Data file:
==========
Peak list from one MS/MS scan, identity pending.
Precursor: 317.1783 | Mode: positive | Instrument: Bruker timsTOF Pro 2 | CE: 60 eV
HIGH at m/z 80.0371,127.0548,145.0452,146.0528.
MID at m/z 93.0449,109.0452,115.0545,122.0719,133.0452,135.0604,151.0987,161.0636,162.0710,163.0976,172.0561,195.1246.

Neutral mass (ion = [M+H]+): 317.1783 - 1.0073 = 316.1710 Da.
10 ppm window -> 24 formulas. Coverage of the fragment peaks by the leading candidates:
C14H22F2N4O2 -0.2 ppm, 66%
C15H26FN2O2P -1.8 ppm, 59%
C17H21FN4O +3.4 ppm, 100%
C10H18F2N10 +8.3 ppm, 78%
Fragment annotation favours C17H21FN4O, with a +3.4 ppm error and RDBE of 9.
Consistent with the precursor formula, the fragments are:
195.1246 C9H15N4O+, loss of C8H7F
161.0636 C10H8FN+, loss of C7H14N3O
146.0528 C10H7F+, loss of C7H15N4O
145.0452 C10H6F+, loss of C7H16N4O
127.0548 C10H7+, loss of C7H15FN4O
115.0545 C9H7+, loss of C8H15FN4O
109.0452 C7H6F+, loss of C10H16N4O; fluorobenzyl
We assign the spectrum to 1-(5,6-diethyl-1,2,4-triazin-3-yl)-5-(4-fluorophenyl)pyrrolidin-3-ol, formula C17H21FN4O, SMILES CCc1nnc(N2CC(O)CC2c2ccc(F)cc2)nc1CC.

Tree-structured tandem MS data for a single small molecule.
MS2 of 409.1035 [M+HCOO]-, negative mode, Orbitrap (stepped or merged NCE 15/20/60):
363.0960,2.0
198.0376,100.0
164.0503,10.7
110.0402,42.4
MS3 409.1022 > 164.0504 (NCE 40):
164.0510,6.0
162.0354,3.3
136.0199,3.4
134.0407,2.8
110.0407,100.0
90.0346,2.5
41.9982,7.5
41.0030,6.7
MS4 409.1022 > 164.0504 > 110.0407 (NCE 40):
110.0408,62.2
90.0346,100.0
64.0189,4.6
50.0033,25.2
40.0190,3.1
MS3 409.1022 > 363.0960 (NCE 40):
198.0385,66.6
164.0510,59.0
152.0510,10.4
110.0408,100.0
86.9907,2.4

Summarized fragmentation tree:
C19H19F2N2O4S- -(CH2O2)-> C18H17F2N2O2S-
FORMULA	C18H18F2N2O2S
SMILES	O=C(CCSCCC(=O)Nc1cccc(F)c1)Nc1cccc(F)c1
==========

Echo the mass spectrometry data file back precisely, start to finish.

Peak list from one MS/MS scan, identity pending.
Precursor: 317.1783 | Mode: positive | Instrument: Bruker timsTOF Pro 2 | CE: 60 eV
HIGH at m/z 80.0371,127.0548,145.0452,146.0528.
MID at m/z 93.0449,109.0452,115.0545,122.0719,133.0452,135.0604,151.0987,161.0636,162.0710,163.0976,172.0561,195.1246.

Neutral mass (ion = [M+H]+): 317.1783 - 1.0073 = 316.1710 Da.
10 ppm window -> 24 formulas. Coverage of the fragment peaks by the leading candidates:
C14H22F2N4O2 -0.2 ppm, 66%
C15H26FN2O2P -1.8 ppm, 59%
C17H21FN4O +3.4 ppm, 100%
C10H18F2N10 +8.3 ppm, 78%
Fragment annotation favours C17H21FN4O, with a +3.4 ppm error and RDBE of 9.
Consistent with the precursor formula, the fragments are:
195.1246 C9H15N4O+, loss of C8H7F
161.0636 C10H8FN+, loss of C7H14N3O
146.0528 C10H7F+, loss of C7H15N4O
145.0452 C10H6F+, loss of C7H16N4O
127.0548 C10H7+, loss of C7H15FN4O
115.0545 C9H7+, loss of C8H15FN4O
109.0452 C7H6F+, loss of C10H16N4O; fluorobenzyl
We assign the spectrum to 1-(5,6-diethyl-1,2,4-triazin-3-yl)-5-(4-fluorophenyl)pyrrolidin-3-ol, formula C17H21FN4O, SMILES CCc1nnc(N2CC(O)CC2c2ccc(F)cc2)nc1CC.

Tree-structured tandem MS data for a single small molecule.
MS2 of 409.1035 [M+HCOO]-, negative mode, Orbitrap (stepped or merged NCE 15/20/60):
363.0960,2.0
198.0376,100.0
164.0503,10.7
110.0402,42.4
MS3 409.1022 > 164.0504 (NCE 40):
164.0510,6.0
162.0354,3.3
136.0199,3.4
134.0407,2.8
110.0407,100.0
90.0346,2.5
41.9982,7.5
41.0030,6.7
MS4 409.1022 > 164.0504 > 110.0407 (NCE 40):
110.0408,62.2
90.0346,100.0
64.0189,4.6
50.0033,25.2
40.0190,3.1
MS3 409.1022 > 363.0960 (NCE 40):
198.0385,66.6
164.0510,59.0
152.0510,10.4
110.0408,100.0
86.9907,2.4

Summarized fragmentation tree:
C19H19F2N2O4S- -(CH2O2)-> C18H17F2N2O2S-
FORMULA	C18H18F2N2O2S
SMILES	O=C(CCSCCC(=O)Nc1cccc(F)c1)Nc1cccc(F)c1